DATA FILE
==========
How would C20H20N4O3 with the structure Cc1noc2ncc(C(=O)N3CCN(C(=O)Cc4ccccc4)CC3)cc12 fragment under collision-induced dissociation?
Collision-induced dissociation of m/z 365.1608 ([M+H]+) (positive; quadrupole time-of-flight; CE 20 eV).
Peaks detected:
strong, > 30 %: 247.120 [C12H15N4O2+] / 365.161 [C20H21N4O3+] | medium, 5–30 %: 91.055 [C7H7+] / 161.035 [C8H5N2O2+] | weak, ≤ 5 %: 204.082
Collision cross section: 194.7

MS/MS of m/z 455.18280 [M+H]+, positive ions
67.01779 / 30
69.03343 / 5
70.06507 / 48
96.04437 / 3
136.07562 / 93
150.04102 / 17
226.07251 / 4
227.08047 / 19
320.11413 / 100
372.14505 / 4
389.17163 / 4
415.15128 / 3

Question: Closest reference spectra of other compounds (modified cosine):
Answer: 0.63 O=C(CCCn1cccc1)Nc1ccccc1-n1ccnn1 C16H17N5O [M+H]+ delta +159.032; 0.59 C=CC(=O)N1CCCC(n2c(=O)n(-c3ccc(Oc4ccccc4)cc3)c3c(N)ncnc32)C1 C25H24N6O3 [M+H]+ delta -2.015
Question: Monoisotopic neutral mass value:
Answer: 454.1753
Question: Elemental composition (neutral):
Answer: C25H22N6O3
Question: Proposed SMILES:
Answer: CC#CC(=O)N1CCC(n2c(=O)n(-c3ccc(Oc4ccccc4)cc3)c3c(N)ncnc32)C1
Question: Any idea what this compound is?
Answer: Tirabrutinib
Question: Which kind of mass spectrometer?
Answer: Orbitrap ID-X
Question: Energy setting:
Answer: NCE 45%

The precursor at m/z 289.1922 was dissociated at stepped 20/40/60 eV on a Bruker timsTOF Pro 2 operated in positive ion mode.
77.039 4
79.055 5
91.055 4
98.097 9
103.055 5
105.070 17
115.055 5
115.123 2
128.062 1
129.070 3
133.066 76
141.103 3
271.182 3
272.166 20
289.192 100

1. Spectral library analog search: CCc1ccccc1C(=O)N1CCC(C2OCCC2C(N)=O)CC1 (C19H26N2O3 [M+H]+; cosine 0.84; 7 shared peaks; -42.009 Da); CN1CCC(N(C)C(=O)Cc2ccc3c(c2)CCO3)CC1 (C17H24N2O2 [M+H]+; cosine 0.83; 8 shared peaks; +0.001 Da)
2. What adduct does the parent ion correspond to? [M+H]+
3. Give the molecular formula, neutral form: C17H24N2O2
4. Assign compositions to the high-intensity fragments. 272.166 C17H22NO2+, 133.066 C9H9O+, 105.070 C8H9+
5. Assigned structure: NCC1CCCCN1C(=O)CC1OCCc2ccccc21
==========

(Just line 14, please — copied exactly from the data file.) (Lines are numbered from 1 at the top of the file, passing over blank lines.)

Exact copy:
227.08047 / 19